Computational Materials Science
29 May 2011
Last Updated on Monday, 27 June 2011 15:39
Marco Olguin (Ph.D. Computational Sciences) with Drs. Baruah & Zope
Luis Basurto (Ph.D. Computational Sciences) with Drs. Baruah & Zope
Jose "Tony" Rodriguez (UG) with Drs. Baruah & Zope
Tunna Baruah (Assistant Professor)
Murat Durandurdu (Assistant Professor)
Ramon Ravelo (Associate Professor)
Rajendra Zope (Research Associate Professor)
Work focuses on large scale nonequilibrium molecular-dynamics (NEMD) simulations of stress-induced phase transformations and shock phenomena. the study of properties of materials at high pressures, in particular the dynamical mechanisms responsible for phase transformations have been until recently experimentally difficult because of the high pressures and/or temperatures involved. Recent advances in high pressure experimental techniques, especially in the areas of diamond anvil (DAC) pressure cells and ultrafast x-ray diffraction and photoelectron spectroscopy, have dramatically increased the study of pressure induced phase transitions within the last decade from both theoretical and experimental camps.
The three fields of large-scale nonequilibrium molecular-dynamics (NEMD) simulations, computationally intensive quantum-mechanical electronic structure calculations (referred to as "ab initio"), and shockwave and experiments have produced a timely convergence that allows us to study condensed-matter phase transformations under stress in far greater detail than ever before possible. For example, since shockwave phenomena occur on extremely short time and distance scales, NEMD shockwave simulations, which require sub-picosecond computational time steps and sub-micrometer sample sizes, are particularly relevant for studying plasticity and solid-solid phase transition -- provided that they occur within the allowable, practicable computational window. Ab initio calculations are limited to much smaller sizes, typically 1000 atoms (rather than the multi-million NEMD sample sizes). When quantum mechanics for the electrons is combined with classical mechanics for the nuclei -- so-called "ab initio NEMD" -- the computational limitations make the time and distance scales too severe to obeserve dynamical crystal sturcture changes under shock conditions.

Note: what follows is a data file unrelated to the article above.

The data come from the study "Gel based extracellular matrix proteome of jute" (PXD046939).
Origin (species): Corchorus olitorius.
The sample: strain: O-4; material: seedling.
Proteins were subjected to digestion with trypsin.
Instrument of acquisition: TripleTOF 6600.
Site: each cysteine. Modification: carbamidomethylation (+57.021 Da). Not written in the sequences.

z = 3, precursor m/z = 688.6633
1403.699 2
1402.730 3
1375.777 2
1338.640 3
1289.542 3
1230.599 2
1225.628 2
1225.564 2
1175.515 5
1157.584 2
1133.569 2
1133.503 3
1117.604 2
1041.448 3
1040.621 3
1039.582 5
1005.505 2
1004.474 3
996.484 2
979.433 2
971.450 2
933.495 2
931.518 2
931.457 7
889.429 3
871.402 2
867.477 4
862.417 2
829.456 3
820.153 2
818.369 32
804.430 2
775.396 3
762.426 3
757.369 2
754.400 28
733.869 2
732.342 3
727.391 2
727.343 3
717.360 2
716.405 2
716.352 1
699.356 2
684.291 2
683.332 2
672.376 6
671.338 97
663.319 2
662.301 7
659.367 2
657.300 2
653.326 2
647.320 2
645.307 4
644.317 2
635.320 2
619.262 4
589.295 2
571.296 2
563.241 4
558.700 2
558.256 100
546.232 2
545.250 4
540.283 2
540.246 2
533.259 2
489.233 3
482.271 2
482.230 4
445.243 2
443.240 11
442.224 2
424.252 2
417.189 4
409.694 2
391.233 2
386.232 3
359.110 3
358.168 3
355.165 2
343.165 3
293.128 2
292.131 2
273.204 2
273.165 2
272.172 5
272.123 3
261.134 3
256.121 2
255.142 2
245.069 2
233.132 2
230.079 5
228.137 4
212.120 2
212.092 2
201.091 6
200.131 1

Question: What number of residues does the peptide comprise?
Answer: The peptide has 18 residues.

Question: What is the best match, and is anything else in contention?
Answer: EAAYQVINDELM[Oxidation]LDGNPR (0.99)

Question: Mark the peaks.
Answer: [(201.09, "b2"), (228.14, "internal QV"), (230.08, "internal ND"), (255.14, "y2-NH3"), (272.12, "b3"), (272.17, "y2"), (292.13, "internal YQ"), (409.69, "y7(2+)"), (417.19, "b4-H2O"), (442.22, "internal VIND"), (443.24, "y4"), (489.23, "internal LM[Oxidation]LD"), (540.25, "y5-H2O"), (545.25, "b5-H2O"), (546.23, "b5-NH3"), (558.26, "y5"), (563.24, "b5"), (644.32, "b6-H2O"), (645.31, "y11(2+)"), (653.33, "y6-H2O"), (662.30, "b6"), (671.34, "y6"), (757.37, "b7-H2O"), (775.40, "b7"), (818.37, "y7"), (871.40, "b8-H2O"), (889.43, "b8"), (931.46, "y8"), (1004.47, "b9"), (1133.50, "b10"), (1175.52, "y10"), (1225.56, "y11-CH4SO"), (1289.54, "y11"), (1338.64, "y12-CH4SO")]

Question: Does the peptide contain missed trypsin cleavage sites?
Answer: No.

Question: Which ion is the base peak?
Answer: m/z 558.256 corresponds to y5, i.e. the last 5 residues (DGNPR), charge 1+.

However, the newly developed "uniaxial Hugoniostat" (a joint collaboration of UTEP, Los Alamos and the European Center for Atomic Molecular Computations (CECAM)) takes an initial state in a cold crystal, instantaneously compresses it uniaxially and homogenously, without the inhomogenous passage of a shock wave (as is done so laboriously in NEMD simulations, so as to achieve a steadily propagating wave), and then relaxes the system to the final normal stress, strain, and temperature on the shock Hugoniot by time-reversible integral feedback. Because the method focuses on the damaged final state, rather than the full propagation of the shock, longer times for the structural relaxation can be followed using either semi-empirical or ab initio descriptions of the interatomic interactions.
The Department of Physics also participates in the Ph.D. program in Materials Science and Engineering